Cheating the public


THE FA Cup came around last week and the usual complaints about weakened teams came to the fore, notably with regards to Premier League sides fielding squad players. Interesting to hear people express their horror that Liverpool, for example, had struggled to a draw with Plymouth because they had a second XI on the field. What did they really expect?

We live in a strange time for football where nothing seems to matter other than the Premier League and qualification for the UEFA Champions League. Everything else is considered less important and therefore, there is a certain amount of acceptance that clubs can put out below-strength selections for cup games.

I was present at the West Ham versus Manchester City game at the London Stadium a week ago and I was delighted that City fielded as many of their first choice players as they could. There were 56,000 people at the game and although the Hammers’ fans went home even more disgruntled than they had been before kick-off, I felt happy that I had got to see some top players in action. Teams like Liverpool got what they deserved, but the fans were cheated. Sometimes it might be better to bill such games as “Liverpool XI v Plymouth Argyle”!

First team games should require teams to field their strongest possible line-ups. The same applies to non-league football – too often the FA Trophy and other competitions are seen as an opportunity to put out weakened sides. This subject has been raised often enough, but if people – loyal supporters – are travelling to watch their team, the competition, as well as the fans, deserves to be treated with respect.

We all know that managers regard league football as the priority, and fair enough – it is the bread and butter of the game at any level. But in reality, most teams have no chance of winning their league and aside from avoiding the relegation zone, some will have limited chance of any success year-in, year-out. Cups provide the only avenue of glory, so why not give it your best shot?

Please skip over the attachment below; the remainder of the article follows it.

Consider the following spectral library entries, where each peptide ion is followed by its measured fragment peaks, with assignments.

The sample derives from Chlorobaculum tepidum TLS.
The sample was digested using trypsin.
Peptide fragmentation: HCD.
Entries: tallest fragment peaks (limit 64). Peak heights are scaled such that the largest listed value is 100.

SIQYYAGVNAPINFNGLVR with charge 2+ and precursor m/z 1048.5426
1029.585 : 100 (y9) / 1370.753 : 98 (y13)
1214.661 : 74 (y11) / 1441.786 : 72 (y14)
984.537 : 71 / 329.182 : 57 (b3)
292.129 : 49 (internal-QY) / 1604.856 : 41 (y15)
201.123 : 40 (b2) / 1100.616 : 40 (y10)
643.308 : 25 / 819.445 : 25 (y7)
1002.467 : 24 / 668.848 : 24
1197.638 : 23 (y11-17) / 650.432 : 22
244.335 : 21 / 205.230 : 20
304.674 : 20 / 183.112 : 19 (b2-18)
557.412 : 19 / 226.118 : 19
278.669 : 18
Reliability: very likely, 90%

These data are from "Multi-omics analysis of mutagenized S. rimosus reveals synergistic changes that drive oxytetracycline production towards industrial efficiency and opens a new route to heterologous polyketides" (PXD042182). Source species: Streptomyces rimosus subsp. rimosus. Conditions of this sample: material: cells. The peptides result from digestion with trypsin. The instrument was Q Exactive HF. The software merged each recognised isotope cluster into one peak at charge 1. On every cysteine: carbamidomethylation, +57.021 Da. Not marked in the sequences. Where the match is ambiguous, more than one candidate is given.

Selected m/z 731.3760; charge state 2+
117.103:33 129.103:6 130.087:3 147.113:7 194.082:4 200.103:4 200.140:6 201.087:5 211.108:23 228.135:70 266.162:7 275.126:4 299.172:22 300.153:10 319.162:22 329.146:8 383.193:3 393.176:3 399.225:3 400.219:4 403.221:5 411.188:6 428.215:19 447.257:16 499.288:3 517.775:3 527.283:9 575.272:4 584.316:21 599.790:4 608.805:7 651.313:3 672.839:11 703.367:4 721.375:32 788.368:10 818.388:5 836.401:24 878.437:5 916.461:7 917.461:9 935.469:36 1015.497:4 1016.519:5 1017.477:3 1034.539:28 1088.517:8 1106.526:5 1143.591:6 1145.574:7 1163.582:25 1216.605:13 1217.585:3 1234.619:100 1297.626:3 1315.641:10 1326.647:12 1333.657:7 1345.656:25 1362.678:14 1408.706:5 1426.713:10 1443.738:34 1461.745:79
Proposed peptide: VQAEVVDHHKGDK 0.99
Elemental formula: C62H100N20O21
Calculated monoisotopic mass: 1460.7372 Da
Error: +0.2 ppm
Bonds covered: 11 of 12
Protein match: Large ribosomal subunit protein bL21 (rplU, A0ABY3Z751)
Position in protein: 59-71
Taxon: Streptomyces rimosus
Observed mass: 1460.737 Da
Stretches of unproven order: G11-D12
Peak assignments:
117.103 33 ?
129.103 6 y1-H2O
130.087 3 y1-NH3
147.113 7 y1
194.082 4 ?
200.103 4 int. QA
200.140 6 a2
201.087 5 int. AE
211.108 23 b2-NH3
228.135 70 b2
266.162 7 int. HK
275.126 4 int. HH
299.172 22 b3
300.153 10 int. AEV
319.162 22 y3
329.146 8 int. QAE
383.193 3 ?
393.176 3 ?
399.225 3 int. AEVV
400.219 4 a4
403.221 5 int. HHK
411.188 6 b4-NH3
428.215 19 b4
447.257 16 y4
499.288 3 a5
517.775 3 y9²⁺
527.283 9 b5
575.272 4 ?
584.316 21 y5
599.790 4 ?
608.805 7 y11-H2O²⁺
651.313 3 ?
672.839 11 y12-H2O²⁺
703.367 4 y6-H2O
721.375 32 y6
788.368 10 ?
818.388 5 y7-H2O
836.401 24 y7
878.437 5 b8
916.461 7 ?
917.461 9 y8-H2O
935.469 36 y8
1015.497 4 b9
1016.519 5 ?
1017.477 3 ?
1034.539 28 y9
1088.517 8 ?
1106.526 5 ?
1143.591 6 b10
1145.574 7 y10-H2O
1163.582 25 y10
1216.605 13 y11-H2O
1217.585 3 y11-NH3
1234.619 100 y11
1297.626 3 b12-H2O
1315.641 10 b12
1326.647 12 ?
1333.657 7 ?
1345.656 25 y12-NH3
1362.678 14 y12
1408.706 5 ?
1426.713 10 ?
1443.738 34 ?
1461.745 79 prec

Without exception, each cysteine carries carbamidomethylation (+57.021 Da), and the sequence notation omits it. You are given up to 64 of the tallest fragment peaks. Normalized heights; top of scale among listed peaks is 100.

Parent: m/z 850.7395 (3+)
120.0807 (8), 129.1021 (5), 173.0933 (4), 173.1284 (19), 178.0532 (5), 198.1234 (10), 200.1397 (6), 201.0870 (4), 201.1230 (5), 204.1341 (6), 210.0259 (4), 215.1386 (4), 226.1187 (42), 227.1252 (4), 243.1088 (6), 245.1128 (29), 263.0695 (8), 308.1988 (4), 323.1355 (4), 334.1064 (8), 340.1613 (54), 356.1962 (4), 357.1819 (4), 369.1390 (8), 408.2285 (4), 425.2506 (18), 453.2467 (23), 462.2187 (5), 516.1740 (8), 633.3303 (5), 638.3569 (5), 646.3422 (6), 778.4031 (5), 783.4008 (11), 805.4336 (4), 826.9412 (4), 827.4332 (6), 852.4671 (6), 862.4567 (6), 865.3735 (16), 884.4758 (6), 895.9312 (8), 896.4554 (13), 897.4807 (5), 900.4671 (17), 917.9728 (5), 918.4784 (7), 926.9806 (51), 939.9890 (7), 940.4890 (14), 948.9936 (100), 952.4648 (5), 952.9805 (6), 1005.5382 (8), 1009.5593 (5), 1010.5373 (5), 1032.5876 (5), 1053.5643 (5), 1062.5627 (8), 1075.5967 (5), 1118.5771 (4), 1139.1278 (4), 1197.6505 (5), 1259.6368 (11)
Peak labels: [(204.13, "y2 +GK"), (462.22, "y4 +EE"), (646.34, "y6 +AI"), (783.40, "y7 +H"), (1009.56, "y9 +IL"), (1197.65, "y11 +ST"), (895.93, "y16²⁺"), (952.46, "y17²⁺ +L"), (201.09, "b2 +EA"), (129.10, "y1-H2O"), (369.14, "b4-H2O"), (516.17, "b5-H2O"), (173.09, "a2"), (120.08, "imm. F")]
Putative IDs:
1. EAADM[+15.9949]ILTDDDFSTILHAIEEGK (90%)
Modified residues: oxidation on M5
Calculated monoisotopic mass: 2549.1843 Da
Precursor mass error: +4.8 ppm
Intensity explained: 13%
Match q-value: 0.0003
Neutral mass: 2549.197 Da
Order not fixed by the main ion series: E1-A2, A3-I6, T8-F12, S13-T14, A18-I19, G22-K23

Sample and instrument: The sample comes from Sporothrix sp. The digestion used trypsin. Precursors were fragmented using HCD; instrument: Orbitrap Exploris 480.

The problem pervades every level of English football. Our senior teams are not committed enough to European football aside from the Champions League – look how cheaply so many of them go out of the Europa League. And just see how seriously your local non-league club takes the county or league cup.

If, as some claim, there is too much football – and I believe that there is too much non-league football at levels below step 1 and 2 – then (perish the thought) why not trim-up the main leagues? Take them down to 16 or 18 if necessary. Smaller Ryman and EvoStik leagues would keep Saturdays free for league football and allow midweeks to be used solely for knockout competitions. It might just hone the appetite and increase crowds. Sometimes, you have to wonder if less is more in non-league football.

Every year, the broadcasting media tries to talk-up the FA Cup as the greatest cup competition in the world but at the same time, our top teams damage its credibility year-by-year. Anyone who recalls the golden age of FA Cup final day will be aware that one of its big attractions was that it provided a distraction from the weekly slog of the league campaign and that teams who were not having a great time could put away their anxieties and perhaps enjoy a cup run. It seems that it is no longer relevant – just remember when Wigan won the cup in 2013. We no longer want to live in the moment and enjoy those isolated morsals of success that become ingrained in a club’s history. Struggling against relegation every year, or a memorable day when your team touched the heights? For most clubs, there’s no contest in that argument, if only they realised it!

Football fans don’t really protest enough about their lot, although I was at a county cup game once and when the teams were read out, a long-time supporter of the home club turned round and went home annoyed that his team had fielded a mixture of trialists, squad make-weights and only two or three regulars. They lost the game quite heavily, by the way. Any game that is billed as a first team fixture should demand the best possible participants whether it is the FA Cup, the Herts Senior Cup or the Ryman League Cup. Just consider that if you turn up to a restaurant for a meal and “steak and chips” is on the menu but you’re given a low-grade burger because the chef has decided he doesn’t want to use his best beef. Would you really accept that?

This article first appeared in The Non-League Paper on Sunday January 15, 2017

1 Comment

  1. FA CUP Rule 15 (a) “Each team participating in a match shall represent the full available strength of each competing club.”
    The FA quite clearly collude with Premier League by not enforcing their own rule.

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